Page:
Note that Vanguard’s set-up is slightly quirky compared to other brokerage firms. I can invest in its mutual funds without opening a brokerage account; however, if I open a brokerage account, I can buy either mutual funds or ETFs through the account. (For more on investing with Vanguard, see my review of this firm.)
A common minimum for an initial investment with a Vanguard mutual fund is $3,000 while there is no minimum for a brokerage account.
There are two main ways of building a portfolio: 1) invest a lump sum amount or 2) invest a certain amount monthly. I’ll illustrate both approaches.
Let’s say I have $50,000 to invest. I could buy the Vanguard LifeStrategy Moderate Growth Fund (VSMGX), the one-fund portfolio, and be done with this process. But if I wanted to build the seven-fund portfolio, then I could allocate my money like this:
- Vanguard 500 Index Fund (VFINX) – 20% – $10,000
- Vanguard Total International Stock Index Fund – 20% – $10,000
- Vanguard Total Bond Market Index Fund (VBMFX) – 15% – $7,500
- Vanguard Inflation-Protected Securities Fund (VIPSX) – 15% – $7,500
- Vanguard Small-Cap Value Index (VISVX) – 10% – $5,000
- Vanguard FTSE All-World Ex-US Small-Cap Index (VFSVX) – 10% – $5,000
- Vanguard REIT Index Fund (VGSIX) – 10% – $5,000
If I wanted to invest over time (or don’t have $50,000 to invest right now), then I could start by making an initial investment and then adding more on a monthly basis:
- Vanguard 500 Index Fund (VFINX) – 20% – $3,000 (initial) – $7,000 (subsequent)
- Vanguard Total International Stock Index Fund (VGTSX) – 20% – $3,000 – $7,000
- Vanguard Total Bond Market Index Fund (VBMFX) – 15% – $3,000 – $4,500
- Vanguard Inflation-Protected Securities Fund (VIPSX) – 15% – $3,000 – $4,500
- Vanguard Small-Cap Value Index (VISVX) – 10% – $3,000 – $2,000
- Vanguard FTSE All-World Ex-US Small-Cap Index (VFSVX) – 10% – $3,000 – $2,000
- Vanguard REIT Index Fund (VGSIX) – 10% – $3,000 – $2,000
- Total – 100% – $21,000 – $29,000
Let’s continue to invest $50,000 but now with ETFs. Investing in ETFs is less expensive (initially) as I don’t have to make a large initial investment: my minimum investment is simply the price of one share. However, I can’t buy fractional shares through Vanguard so my purchase of the ETF portfolio suggested by Vanguard would look like this (based on prices at the time of writing this article):
- Vanguard Total Stock Market ETF (VTI) – 42% – 211 Shares @ $99.54 – $21,002.94
- Vanguard Total International Stock ETF (VXUS) – 28% – 313 Shares @ $44.64 – $13,972.32
- Vanguard Total Bond Market ETF (BND) – 21% – 128 Shares @ $82.06 – $10,503.69
- Vanguard Total International Bond ETF (BNDX) – 9% – 85 Shares @ 52.96 – $4,501.06
- Total – $50,000 available – $49,980.54 invested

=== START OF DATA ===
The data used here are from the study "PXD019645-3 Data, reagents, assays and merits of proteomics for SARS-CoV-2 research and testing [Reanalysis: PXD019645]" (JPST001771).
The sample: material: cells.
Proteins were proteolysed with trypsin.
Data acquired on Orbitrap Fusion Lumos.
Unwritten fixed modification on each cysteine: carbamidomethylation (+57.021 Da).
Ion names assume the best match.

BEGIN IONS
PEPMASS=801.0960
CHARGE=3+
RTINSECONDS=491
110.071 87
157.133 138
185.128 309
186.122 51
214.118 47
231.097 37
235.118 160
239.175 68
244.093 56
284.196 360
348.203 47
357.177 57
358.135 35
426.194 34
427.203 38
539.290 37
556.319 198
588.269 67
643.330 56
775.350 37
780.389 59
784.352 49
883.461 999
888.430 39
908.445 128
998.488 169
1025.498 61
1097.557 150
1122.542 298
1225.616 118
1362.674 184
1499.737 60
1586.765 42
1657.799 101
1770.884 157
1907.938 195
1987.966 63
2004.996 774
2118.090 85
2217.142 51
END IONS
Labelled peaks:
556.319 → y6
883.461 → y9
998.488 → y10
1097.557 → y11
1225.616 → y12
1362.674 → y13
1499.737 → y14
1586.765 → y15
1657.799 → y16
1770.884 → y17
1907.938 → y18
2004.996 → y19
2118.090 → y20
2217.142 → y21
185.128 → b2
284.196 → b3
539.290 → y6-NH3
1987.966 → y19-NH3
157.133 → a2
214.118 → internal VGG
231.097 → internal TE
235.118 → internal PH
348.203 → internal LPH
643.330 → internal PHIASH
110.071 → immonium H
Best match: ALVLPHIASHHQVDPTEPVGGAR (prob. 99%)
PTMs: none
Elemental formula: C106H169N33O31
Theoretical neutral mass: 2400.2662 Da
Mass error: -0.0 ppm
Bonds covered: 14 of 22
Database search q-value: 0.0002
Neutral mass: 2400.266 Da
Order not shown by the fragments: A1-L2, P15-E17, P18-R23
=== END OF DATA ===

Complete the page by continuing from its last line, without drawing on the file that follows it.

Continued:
To spread my purchases over time, I might buy a few shares each month, investing about $1,000 monthly. My investing process might look like this (based on prices at the time of writing this article):
- Vanguard Total Stock Market ETF (VTI) – 42% – 4 Shares @ $99.54 – $398.16
- Vanguard Total International Stock ETF (VXUS) – 28% – 6 Shares @ $44.64 – $267.84
- Vanguard Total Bond Market ETF (BND) – 21% – 3 Shares @ $82.06 – $246.18
- Vanguard Total International Bond ETF (BNDX) – 9% – 1 Share @ 52.96 – $52.96
- Total – $1,000 available – $965.14 invested
Notice that it’s difficult to allocate my money precisely because I have to buy whole shares of ETFs and the prices are not whole dollars.
But these illustrations show how I might build a portfolio using a pre-established design. In addition, I’d monitor the balances and make adjustments by buying and selling shares to get the right allocation in sync with my model portfolio.
I’ve studied the investment returns of simple portfolios (such as The Coffeehouse Investor portfolio) and noticed that the growth is not very exciting. What I’ve learned is that such portfolios are not supposed to be exciting. They are created in the hopes of providing steady returns, not spectacular ones. They are built to offer a blueprint that is easy to maintain, one that can be followed in good times and bad times, and one that allows me to ignore market fluctuations and just keep investing. They are for the lazy, oblivious, and steadfast investor.
Here are phases of my life when I might consider building and managing a simple portfolio:
- When I’m getting started and just need help doing something
- When I’m really busy and don’t have time to build and manage a portfolio of individual stocks
- When I’m taking risks in my career but don’t want to take excessive risks in my investing
- When I want to have a portion of my investments in a low-cost portfolio aligned with the market
Note that market index funds can be purchased from other providers besides Vanguard (such as Schwab and Fidelity). These are often available with low or no trading commissions and low expense ratios. But financial literature tends to promote Vanguard as its founder (John Bogle) spearheaded the index-fund movement.
None of these portfolios are guaranteed to deliver certain investment performance. None are made with my particular situation in mind. However, they may be useful in designing and building a low-cost portfolio. Controlling investment costs is an important aspect of accumulating wealth over time.